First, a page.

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Educational Resources

Free tools for educators, students and parents

Video Resources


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These recorded presentations are available to any educator, student, or parent looking for arts education workshops free of charge. These workshops are led by TDF's talented and creative teaching artist partners and can be delivered in person or virtually live for a nominal fee.

How to create costuming vision boards using Padlet

A tutorial on using the free app PADLET for creating vision boards for costuming, along with a workshop approach for using this app with students working on a selected show and the role and approach of costume designers. Teaching Artist: Carrie Elleman Larsen


Shape Light and TDF, Ritual Theatre Making

Shape Light creates a participant-centered experience with: meditations, live music, ritual, theatre and performance explorations. A three-part series. Teaching Artist: Noelle Ghoussaini


Pedagogy and approach to ritual theatre making for educators

Shape Light creates a participant-centered experience with: meditations, live music, ritual, theatre and performance explorations. A two part series that explains the pedagogy of ritual theatre making and walks the educator through a step by step approach to working remotely and in person devising and facilitating ritual theatre.  Teaching Artist: Noelle Ghoussaini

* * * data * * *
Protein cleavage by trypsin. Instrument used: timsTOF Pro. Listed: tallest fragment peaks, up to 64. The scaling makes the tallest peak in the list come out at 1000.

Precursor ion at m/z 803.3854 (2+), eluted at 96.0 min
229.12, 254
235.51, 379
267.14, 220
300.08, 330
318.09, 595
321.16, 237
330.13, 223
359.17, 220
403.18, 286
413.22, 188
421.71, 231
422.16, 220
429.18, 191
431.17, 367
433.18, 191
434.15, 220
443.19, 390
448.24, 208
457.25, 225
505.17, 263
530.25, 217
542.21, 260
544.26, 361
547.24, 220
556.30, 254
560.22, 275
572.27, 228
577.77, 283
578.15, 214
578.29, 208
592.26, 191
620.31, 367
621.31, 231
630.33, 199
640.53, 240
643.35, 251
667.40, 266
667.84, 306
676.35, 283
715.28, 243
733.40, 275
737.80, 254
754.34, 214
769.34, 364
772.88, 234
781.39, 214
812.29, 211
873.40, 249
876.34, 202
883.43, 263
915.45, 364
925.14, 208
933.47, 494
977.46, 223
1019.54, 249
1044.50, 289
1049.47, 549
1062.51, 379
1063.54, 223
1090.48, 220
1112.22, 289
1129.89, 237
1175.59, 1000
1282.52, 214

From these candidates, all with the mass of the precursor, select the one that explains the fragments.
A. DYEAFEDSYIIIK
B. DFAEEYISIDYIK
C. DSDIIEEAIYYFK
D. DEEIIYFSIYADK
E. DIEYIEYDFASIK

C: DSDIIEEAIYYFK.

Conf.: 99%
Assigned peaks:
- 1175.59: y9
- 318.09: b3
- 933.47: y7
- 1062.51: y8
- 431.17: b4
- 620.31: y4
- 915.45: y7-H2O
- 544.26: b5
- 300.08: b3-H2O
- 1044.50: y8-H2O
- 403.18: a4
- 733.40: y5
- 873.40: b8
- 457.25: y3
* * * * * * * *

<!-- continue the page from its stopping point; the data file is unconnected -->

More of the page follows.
Creating Intentional Classrooms: Trans and Non-Binary Inclusion

Vocabulary and discussion 101 for making intentional spaces for trans students and people in classrooms and public spaces. Teaching Artists: Maybe Burke and Michael Leibenluft

How to prepare auditions for college and professional calls

A three-part series for high school students. Teaching Artists: Raphael Peacock, Thomas Picasso, Channie Waites

Screenshots from the zoom meetings for this resource

TDF's three-part series for high school students


A close read on how to prepare a Shakespearean monologue

With special attention paid to actors of color working on The Bard. Teaching Artist: Raphael Peacock

How to produce theatrical work via ZOOM

A two part technical tour de force. Teaching Artist: Jenna Woods

Adapting theatre exercises to a virtual space

A beginners guide. Teaching Artist: Stephen DiMenna

“Be a Catalyst for Change"

Sharing best practices and lessons learned, Lisa Carling, Director of TDF Accessibility Programs, spoke on the "“Disability, Diversity and Inclusion: Broadway Master Class” panel as part of the United Nations 14th Conference of States Parties to the Convention on the Rights of Persons with Disabilities. This event took place on June 18, 2021. 

Study Guides

These handbooks are available free of charge and have been created via commission by the TDF Education Team. Please contact if you'd like to have a study guide designed for your production.

Come From Away

Developed in partnership with Seattle Repertory Theatre and La Jolla Playhouse.

Photos of the real citizens of Gander

Girl From the North Country

Developed by TDF Education

Girl from the north country study guide preview


Death of a Salesman

Developed by TDF Education

death of a salesman study guide preview



The Lion King:

Accessibility Resources


Open captioning is a text display of words and sounds heard during an event.  The display is positioned in such a way that it is open for anyone to see in a particular seating area.  It is considered passive assistance, a service that is there to use or ignore.  No one is labeled as needing the captioning with special equipment required at his/her seat.